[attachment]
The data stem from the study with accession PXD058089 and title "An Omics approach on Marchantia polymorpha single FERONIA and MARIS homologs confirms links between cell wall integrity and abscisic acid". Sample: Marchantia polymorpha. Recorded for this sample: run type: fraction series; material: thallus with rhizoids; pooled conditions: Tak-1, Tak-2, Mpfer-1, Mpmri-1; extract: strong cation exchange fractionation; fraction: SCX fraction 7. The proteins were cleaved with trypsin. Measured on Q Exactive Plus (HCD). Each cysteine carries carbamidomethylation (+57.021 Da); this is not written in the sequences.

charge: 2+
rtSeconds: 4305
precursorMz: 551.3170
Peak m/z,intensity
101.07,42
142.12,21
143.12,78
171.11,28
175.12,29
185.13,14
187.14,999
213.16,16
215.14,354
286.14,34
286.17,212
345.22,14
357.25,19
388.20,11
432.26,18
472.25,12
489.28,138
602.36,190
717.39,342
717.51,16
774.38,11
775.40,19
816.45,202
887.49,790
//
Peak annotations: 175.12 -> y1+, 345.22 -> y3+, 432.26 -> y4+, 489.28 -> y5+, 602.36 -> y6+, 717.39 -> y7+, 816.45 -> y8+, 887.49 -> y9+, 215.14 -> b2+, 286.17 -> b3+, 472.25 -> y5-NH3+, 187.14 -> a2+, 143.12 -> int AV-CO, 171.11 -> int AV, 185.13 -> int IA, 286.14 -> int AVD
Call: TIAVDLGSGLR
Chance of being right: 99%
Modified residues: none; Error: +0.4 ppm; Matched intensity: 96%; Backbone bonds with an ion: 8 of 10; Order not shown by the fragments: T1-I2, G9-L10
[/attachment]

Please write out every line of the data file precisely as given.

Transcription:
The data stem from the study with accession PXD058089 and title "An Omics approach on Marchantia polymorpha single FERONIA and MARIS homologs confirms links between cell wall integrity and abscisic acid". Sample: Marchantia polymorpha. Recorded for this sample: run type: fraction series; material: thallus with rhizoids; pooled conditions: Tak-1, Tak-2, Mpfer-1, Mpmri-1; extract: strong cation exchange fractionation; fraction: SCX fraction 7. The proteins were cleaved with trypsin. Measured on Q Exactive Plus (HCD). Each cysteine carries carbamidomethylation (+57.021 Da); this is not written in the sequences.

charge: 2+
rtSeconds: 4305
precursorMz: 551.3170
Peak m/z,intensity
101.07,42
142.12,21
143.12,78
171.11,28
175.12,29
185.13,14
187.14,999
213.16,16
215.14,354
286.14,34
286.17,212
345.22,14
357.25,19
388.20,11
432.26,18
472.25,12
489.28,138
602.36,190
717.39,342
717.51,16
774.38,11
775.40,19
816.45,202
887.49,790
//
Peak annotations: 175.12 -> y1+, 345.22 -> y3+, 432.26 -> y4+, 489.28 -> y5+, 602.36 -> y6+, 717.39 -> y7+, 816.45 -> y8+, 887.49 -> y9+, 215.14 -> b2+, 286.17 -> b3+, 472.25 -> y5-NH3+, 187.14 -> a2+, 143.12 -> int AV-CO, 171.11 -> int AV, 185.13 -> int IA, 286.14 -> int AVD
Call: TIAVDLGSGLR
Chance of being right: 99%
Modified residues: none; Error: +0.4 ppm; Matched intensity: 96%; Backbone bonds with an ion: 8 of 10; Order not shown by the fragments: T1-I2, G9-L10